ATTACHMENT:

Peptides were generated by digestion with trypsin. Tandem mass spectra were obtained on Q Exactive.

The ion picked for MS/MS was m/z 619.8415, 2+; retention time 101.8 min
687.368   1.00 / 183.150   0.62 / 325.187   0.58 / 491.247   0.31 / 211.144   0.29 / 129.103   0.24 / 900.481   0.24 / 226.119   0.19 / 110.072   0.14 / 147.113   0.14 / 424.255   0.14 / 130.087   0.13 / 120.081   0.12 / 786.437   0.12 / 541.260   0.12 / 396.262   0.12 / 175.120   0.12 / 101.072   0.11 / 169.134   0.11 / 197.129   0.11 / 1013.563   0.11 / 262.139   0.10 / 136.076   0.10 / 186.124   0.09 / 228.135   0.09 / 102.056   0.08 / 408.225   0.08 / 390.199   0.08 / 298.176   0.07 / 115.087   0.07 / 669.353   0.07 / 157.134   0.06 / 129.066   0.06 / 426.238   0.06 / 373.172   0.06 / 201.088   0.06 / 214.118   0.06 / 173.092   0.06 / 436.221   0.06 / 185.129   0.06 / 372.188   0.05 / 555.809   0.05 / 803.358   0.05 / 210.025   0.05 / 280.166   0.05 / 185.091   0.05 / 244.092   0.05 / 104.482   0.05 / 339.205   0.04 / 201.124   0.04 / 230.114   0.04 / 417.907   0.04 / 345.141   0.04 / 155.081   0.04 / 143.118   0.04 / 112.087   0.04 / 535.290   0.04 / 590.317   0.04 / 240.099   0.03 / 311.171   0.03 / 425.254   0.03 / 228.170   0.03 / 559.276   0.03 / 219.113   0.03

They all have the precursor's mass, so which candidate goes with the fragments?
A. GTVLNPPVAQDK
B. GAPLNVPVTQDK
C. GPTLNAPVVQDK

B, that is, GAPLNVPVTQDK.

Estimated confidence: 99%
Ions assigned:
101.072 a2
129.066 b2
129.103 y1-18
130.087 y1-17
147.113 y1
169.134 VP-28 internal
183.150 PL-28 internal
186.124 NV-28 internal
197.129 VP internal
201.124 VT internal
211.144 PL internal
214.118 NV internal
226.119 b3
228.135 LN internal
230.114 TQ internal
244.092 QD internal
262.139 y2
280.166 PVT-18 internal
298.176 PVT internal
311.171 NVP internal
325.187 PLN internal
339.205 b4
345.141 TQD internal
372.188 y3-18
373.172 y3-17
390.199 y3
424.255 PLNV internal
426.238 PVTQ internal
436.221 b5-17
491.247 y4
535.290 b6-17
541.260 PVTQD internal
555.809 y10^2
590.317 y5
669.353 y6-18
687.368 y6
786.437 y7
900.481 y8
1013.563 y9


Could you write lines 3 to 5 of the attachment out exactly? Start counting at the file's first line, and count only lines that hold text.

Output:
687.368   1.00 / 183.150   0.62 / 325.187   0.58 / 491.247   0.31 / 211.144   0.29 / 129.103   0.24 / 900.481   0.24 / 226.119   0.19 / 110.072   0.14 / 147.113   0.14 / 424.255   0.14 / 130.087   0.13 / 120.081   0.12 / 786.437   0.12 / 541.260   0.12 / 396.262   0.12 / 175.120   0.12 / 101.072   0.11 / 169.134   0.11 / 197.129   0.11 / 1013.563   0.11 / 262.139   0.10 / 136.076   0.10 / 186.124   0.09 / 228.135   0.09 / 102.056   0.08 / 408.225   0.08 / 390.199   0.08 / 298.176   0.07 / 115.087   0.07 / 669.353   0.07 / 157.134   0.06 / 129.066   0.06 / 426.238   0.06 / 373.172   0.06 / 201.088   0.06 / 214.118   0.06 / 173.092   0.06 / 436.221   0.06 / 185.129   0.06 / 372.188   0.05 / 555.809   0.05 / 803.358   0.05 / 210.025   0.05 / 280.166   0.05 / 185.091   0.05 / 244.092   0.05 / 104.482   0.05 / 339.205   0.04 / 201.124   0.04 / 230.114   0.04 / 417.907   0.04 / 345.141   0.04 / 155.081   0.04 / 143.118   0.04 / 112.087   0.04 / 535.290   0.04 / 590.317   0.04 / 240.099   0.03 / 311.171   0.03 / 425.254   0.03 / 228.170   0.03 / 559.276   0.03 / 219.113   0.03

They all have the precursor's mass, so which candidate goes with the fragments?
A. GTVLNPPVAQDK